• Pork belly 600gm or more (in whole piece)
  • Spring onion (4cm in length)
  • Home fried shallots

Step by Step:

  1. Put Soya Bean & Anchovies into soup bag/sachet. Don’t fill the bag until too full, when it cooks, the beans will be rehydrate/bloat. The ideal portion is 1/3 of the bag. Or put those 2 ingredients in 2 different bags.
  2. After filling the Soya Bean & Anchovies in the bag, put them all into boiling water and cover the lid, with medium to low heat, and cook about 30min or until you can smell the aroma.
  3. Take out the soup bag. Leave the soup aside.
  4. Boil water in another pot, to poach the whole piece of pork belly and chicken gizzard until it’s done or tender. Take out and drain. Cut them into thin slices when it’s cooled. Set both aside.
  5. Warm up the Anchovies soup and throw the cabbage in and cooked till tender. Add Salt to taste. Drain the Vege and set aside.
  6. Basically the cooking is all done.

Eating Step:

Just heat up the soup, scoop all the precooked ingredients, tong yuan, cabbage, gizzard, pork belly, spring onion, and pour the steaming hot soup into the bowl and top with some homemade fried shallot. Here is the salty tong yuan for you 🙂

Those precooked ingredients and soup can be kept in the refrigerator and you may heat up for the next day. Except tang yuan, its good when they are fresh.

Related Posts Plugin for WordPress, Blogger...

10 Responses to “Tang Yuan – A Meaningful Winter Tradition of Dong Zhì (a.k.a Winter Solstice)”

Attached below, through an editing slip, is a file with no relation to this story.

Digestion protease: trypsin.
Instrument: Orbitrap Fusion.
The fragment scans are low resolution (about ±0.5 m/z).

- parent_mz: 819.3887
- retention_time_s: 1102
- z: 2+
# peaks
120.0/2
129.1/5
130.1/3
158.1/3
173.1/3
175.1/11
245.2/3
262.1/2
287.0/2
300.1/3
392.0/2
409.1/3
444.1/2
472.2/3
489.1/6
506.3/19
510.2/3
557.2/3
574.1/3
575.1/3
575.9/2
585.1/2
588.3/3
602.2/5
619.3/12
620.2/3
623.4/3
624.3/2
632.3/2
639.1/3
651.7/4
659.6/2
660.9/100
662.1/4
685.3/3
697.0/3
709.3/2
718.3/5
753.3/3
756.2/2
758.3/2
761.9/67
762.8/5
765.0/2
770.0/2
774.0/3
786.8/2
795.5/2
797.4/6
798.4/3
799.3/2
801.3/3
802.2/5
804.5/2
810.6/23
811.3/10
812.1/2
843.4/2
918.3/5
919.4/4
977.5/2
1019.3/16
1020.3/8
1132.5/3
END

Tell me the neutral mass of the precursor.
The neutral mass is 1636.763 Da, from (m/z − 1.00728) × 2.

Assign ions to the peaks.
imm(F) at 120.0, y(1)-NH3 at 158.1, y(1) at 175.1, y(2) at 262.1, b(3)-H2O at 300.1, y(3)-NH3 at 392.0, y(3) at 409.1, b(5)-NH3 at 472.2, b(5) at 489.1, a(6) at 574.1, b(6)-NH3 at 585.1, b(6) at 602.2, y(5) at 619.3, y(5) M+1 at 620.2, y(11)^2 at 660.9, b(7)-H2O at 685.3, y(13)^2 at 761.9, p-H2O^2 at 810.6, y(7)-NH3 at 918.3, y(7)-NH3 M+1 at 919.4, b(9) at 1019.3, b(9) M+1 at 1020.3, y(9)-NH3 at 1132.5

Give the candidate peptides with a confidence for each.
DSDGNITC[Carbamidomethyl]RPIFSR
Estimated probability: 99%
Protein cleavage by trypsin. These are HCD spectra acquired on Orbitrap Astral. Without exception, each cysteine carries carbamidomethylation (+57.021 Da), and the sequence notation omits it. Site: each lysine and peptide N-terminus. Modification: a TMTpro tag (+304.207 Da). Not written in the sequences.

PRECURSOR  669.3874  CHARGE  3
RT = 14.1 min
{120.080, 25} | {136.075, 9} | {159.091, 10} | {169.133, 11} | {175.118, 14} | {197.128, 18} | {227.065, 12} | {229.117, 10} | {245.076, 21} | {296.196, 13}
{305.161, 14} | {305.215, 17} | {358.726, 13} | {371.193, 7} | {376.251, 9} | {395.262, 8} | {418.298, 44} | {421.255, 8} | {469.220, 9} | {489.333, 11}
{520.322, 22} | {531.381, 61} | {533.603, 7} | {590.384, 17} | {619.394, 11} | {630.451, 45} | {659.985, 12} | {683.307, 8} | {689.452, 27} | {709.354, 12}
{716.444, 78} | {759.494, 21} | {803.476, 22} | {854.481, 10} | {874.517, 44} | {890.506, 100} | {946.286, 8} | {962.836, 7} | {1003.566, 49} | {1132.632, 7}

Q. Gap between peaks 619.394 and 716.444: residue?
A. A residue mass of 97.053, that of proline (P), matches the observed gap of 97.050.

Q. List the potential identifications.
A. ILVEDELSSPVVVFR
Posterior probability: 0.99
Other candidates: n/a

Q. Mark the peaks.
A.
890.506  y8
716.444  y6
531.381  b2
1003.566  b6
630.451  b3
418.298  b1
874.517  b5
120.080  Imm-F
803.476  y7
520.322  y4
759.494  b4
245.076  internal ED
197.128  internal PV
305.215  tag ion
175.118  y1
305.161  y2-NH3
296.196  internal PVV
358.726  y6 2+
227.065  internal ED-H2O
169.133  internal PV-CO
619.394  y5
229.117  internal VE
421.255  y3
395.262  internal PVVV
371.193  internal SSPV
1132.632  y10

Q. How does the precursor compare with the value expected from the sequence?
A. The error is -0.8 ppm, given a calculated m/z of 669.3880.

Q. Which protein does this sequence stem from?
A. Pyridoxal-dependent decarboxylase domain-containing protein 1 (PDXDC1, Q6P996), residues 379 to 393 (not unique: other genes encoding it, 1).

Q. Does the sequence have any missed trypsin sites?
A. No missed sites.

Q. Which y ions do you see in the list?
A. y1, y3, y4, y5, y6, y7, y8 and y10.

1. Duckie says:

    happy new year to you and your family!!!


  2. fayefly says:

    wow cool ah !!! nice slaty tang yuan


  3. […] they serve chinese desserts. Here is the hot light ginger syrup Tang Yuan.  The Tang Yuan is quite springy and the filling is just nice, not too sweet, its really match the […]

  4. Canisque says:

    very beautiful site. thanks for the recipes! 🙂 I love tangyuan with sweet brown sugar syrup. 😀


    Jason Wong Reply:

    Thanks for the compliment. We intend to put in more recipes in the future. If you need anything converted to halal, just drop us a note and we will do it for you.


  5. Jennifer says:

    Could I get the recipe for the salty tang yuan recipe? Thanks!


  6. Grace Ng says:

    Looks delicious!!


  7. Eros says:

    You are absolutely right.


  8. […] Tang Yuan – A Meaningful Winter Tradition of Dong Zhì (a.k.a Winter Solstice) – 8,276 viewsColiseum Cafe Serving Old School Hainanese Dishes, Local and Western Cuisine – 8,054 viewsBlue Reef’s Beer Batter Fish n’ Chips – 7,920 viewsKuala Lumpur Food Trip – October 2008 – 6,158 viewsChinese Wax Sausages, Duck and Pork Belly Rice Recipe – 6,140 viewsRainforest Bakery, That is What I Call a Bakery. – 5,970 viewsMy Beloved Husky Puppies Gone For Greed and Irresponsible Buisness Ethics – 5,920 viewsHome-made Poon Choy – 5,486 viewsInvited Review-Haven Delights @ Penang Time Square – 5,014 views […]

  9. phentermine says:

    Τhankѕ foг sharing your thoughts about Gourmet.
    phentermine´s last blog post ..phentermine


Leave a Reply

CommentLuv badge